Research Methods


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Research Methods

  1. 1. Definition of Terms
  2. 2. Definition of Terms <ul><li>Definition of Terms is necessary in research in order for the researcher and the reader to be thinking in terms of the same thing. </li></ul>Definition of important concepts to use in research makes these terms precise in the sense that no two individuals would associate two different meanings to them.
  3. 3. Defining terms is of great concern because… <ul><li>You yourself should completely grasp what you mean by the words you use </li></ul><ul><li>You should be able to communicate successfully to your readers. </li></ul>
  4. 4. TYPES OF Definition <ul><li>CONCEPTUAL DEFINITION </li></ul><ul><ul><li>also known as constitutive; is that which is given in dictionaries. </li></ul></ul><ul><ul><li>It is the academic or universal meaning attributed to a word or group of words. </li></ul></ul><ul><ul><li>It is mostly abtract and formal in nature. </li></ul></ul><ul><li>OPERATIONAL DEFINITION </li></ul><ul><ul><li>Also known as functional definition </li></ul></ul><ul><ul><li>TWO FORMS: </li></ul></ul><ul><ul><li>Measured Operational Definition states the way the concept is measured in the investigation. </li></ul></ul><ul><ul><li>In Experimental Operational Definition , the researcher may spell out the details of the manipulation of a variable. </li></ul></ul>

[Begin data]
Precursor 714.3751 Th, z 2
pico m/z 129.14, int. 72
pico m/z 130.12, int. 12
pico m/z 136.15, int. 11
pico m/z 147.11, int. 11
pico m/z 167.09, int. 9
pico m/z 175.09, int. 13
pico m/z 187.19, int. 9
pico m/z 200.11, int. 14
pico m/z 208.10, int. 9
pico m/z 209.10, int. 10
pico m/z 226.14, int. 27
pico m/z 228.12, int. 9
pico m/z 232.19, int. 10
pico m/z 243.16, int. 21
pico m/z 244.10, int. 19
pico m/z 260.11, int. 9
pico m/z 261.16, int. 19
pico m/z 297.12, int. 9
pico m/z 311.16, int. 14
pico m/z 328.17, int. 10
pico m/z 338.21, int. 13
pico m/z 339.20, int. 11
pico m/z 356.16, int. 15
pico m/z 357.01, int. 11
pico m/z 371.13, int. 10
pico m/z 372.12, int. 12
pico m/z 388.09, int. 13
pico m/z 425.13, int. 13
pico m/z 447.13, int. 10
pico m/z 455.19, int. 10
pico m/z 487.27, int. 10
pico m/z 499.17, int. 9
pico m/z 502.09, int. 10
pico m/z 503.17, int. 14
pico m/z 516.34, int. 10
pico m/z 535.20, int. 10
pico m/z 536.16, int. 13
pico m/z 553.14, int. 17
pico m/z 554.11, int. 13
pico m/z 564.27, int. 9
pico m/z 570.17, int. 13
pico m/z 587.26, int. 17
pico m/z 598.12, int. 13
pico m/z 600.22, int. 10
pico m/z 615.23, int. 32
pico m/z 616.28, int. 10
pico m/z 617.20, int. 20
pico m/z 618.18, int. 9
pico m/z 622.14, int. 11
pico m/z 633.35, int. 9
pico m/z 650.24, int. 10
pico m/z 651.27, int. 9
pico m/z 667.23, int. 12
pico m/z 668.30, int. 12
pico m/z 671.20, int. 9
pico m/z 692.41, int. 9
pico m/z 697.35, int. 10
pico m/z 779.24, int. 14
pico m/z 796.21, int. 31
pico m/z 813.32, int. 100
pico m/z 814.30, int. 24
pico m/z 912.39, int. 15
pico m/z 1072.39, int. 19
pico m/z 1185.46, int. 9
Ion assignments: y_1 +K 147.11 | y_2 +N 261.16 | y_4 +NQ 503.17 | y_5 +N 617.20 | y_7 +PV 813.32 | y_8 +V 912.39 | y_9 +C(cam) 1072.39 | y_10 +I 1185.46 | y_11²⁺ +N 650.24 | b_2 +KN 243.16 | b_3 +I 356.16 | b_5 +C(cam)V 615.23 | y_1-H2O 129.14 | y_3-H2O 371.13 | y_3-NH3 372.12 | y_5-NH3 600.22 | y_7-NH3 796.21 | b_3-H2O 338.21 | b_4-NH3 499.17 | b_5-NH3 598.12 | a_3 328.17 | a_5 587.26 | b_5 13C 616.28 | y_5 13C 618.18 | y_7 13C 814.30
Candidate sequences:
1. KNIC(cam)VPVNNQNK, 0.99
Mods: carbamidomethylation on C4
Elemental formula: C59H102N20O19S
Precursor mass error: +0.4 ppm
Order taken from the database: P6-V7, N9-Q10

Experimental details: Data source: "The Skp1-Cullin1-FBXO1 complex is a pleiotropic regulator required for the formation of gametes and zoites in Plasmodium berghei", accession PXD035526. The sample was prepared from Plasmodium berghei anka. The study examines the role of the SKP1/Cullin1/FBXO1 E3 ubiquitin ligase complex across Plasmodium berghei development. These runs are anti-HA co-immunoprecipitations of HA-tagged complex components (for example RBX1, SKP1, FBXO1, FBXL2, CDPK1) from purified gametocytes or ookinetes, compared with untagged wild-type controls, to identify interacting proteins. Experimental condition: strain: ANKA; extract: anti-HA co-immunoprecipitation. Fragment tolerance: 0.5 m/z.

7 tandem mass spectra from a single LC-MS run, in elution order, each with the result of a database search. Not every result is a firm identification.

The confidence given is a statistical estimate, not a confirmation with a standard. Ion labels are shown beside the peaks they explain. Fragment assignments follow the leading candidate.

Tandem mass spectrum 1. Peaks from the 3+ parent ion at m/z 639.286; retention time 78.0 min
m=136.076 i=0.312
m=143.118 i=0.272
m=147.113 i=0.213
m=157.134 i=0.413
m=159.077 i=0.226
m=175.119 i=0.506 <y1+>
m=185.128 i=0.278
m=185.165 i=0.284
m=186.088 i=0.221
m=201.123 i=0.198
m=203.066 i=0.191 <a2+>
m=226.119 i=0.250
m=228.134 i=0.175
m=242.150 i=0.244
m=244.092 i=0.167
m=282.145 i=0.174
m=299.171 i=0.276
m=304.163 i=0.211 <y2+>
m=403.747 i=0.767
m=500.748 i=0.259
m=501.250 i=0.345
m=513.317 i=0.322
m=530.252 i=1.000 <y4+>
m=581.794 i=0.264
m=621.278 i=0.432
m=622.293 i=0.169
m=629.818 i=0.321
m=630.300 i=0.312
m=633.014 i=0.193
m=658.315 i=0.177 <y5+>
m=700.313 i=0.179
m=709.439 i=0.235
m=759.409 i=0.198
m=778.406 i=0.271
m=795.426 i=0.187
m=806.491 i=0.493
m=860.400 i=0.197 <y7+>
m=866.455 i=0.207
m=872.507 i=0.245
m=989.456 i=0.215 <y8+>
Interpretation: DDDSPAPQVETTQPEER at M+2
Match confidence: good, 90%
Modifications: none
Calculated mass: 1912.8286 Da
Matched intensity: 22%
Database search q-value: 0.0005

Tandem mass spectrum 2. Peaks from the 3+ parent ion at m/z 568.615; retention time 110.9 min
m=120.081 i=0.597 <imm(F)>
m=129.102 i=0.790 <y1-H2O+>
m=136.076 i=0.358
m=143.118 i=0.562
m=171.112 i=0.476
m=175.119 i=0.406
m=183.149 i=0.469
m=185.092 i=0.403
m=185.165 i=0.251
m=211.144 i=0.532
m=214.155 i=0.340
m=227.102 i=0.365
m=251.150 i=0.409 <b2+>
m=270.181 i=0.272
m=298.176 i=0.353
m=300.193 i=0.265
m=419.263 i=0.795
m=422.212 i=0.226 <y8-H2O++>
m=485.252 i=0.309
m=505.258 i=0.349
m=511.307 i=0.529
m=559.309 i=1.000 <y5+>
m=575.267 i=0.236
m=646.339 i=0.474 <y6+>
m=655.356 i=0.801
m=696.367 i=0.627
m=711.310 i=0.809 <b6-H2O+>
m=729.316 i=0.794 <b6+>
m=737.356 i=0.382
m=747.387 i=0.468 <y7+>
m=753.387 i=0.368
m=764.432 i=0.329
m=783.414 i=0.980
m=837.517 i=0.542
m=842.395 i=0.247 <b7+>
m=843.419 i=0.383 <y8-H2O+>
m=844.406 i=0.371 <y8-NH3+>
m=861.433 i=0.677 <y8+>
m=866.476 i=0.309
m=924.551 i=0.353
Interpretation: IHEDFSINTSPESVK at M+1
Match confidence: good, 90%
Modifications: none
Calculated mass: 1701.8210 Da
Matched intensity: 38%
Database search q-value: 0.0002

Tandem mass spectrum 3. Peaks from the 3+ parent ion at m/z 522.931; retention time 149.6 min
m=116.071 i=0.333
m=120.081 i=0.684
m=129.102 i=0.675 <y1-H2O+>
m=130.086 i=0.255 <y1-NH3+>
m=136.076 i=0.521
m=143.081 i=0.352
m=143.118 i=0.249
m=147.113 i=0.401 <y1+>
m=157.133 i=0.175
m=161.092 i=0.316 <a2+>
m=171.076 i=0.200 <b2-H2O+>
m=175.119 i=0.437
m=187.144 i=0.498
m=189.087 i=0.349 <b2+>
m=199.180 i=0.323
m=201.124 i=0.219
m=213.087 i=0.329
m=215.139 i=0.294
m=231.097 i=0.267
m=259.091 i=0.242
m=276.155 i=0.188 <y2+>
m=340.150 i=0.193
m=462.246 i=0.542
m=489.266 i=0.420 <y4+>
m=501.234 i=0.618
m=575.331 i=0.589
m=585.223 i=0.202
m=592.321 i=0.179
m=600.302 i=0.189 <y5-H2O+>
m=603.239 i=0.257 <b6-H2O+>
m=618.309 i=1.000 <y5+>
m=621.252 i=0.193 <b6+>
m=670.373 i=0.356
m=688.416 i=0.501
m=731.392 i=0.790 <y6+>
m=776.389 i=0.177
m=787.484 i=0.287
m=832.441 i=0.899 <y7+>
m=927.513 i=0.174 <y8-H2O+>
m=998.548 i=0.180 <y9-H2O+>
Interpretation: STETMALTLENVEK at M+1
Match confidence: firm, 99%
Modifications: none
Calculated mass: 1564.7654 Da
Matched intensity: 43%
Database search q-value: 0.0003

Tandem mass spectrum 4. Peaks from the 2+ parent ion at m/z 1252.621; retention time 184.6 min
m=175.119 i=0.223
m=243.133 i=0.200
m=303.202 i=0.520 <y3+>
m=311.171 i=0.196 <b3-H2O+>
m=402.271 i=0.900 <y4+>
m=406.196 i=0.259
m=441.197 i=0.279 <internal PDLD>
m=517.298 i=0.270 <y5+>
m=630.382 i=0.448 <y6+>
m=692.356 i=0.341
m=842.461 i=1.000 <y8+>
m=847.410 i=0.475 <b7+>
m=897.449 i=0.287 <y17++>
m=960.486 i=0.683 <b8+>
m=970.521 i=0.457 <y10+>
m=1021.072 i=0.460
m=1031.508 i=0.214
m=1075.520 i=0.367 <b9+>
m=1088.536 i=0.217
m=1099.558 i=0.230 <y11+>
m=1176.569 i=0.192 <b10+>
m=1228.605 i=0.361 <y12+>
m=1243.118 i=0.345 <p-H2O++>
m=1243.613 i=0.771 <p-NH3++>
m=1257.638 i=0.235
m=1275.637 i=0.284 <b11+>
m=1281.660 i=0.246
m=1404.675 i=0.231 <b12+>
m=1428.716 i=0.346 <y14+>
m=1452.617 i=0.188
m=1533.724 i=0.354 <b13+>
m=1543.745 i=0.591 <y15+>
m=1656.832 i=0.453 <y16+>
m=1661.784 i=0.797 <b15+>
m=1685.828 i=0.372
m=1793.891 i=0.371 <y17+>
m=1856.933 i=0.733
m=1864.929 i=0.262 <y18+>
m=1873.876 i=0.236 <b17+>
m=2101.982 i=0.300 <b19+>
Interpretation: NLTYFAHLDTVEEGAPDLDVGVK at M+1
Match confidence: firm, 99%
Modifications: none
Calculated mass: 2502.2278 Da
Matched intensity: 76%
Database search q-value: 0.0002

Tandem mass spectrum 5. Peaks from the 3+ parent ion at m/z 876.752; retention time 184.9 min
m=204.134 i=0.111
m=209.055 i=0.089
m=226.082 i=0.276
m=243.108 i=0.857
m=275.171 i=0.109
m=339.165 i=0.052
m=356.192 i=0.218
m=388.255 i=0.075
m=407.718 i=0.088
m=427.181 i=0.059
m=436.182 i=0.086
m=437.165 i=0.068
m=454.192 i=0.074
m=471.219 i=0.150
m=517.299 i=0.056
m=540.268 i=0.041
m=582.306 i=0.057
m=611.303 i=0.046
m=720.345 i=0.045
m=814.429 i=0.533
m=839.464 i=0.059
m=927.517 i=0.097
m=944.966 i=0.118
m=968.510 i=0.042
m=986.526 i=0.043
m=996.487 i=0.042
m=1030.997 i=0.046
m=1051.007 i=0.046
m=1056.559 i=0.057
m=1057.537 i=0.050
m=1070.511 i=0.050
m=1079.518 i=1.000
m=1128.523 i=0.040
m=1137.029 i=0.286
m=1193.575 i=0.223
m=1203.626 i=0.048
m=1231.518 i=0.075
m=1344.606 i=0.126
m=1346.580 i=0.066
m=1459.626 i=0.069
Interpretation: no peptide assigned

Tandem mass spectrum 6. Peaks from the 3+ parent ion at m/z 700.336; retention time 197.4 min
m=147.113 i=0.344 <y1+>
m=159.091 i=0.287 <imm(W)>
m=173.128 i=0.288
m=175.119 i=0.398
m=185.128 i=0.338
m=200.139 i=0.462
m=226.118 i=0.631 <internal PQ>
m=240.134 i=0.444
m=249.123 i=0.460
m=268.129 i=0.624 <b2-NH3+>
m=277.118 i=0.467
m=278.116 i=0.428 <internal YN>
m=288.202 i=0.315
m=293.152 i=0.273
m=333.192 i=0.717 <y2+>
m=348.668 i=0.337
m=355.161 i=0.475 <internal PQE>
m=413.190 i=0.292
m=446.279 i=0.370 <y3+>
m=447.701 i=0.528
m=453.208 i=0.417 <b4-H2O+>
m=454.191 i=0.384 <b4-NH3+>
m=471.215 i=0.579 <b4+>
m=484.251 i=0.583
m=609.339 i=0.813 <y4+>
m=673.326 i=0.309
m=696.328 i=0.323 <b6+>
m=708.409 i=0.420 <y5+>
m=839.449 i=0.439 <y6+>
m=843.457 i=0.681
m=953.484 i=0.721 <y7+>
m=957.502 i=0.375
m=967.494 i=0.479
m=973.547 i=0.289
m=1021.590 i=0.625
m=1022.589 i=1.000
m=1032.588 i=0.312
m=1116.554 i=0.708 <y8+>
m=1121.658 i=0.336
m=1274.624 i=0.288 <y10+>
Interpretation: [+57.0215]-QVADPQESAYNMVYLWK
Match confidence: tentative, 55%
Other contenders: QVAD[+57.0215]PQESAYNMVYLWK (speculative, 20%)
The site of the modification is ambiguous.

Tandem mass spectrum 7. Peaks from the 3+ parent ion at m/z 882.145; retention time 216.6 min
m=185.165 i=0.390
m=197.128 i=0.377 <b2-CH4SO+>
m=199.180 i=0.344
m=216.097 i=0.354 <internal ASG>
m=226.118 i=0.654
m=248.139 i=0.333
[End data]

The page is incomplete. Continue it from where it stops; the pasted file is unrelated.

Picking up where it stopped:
5. 5. EXAMPLES <ul><li>Instructor : a person who teaches or gives information. In this study, this term has been used to include all teachers teaching collegiate courses from the rank of assistant instructor to professor. </li></ul><ul><li>Non-Intellective factors : it is the non-cognitive components or determiners of performance (Good, 1959). In this study, non-intellective factors used as possible correlates of scholastic achievement are socio-economic status, study habits and attitudes, study orientation, 11 occupational interests and 16 personality factors. </li></ul>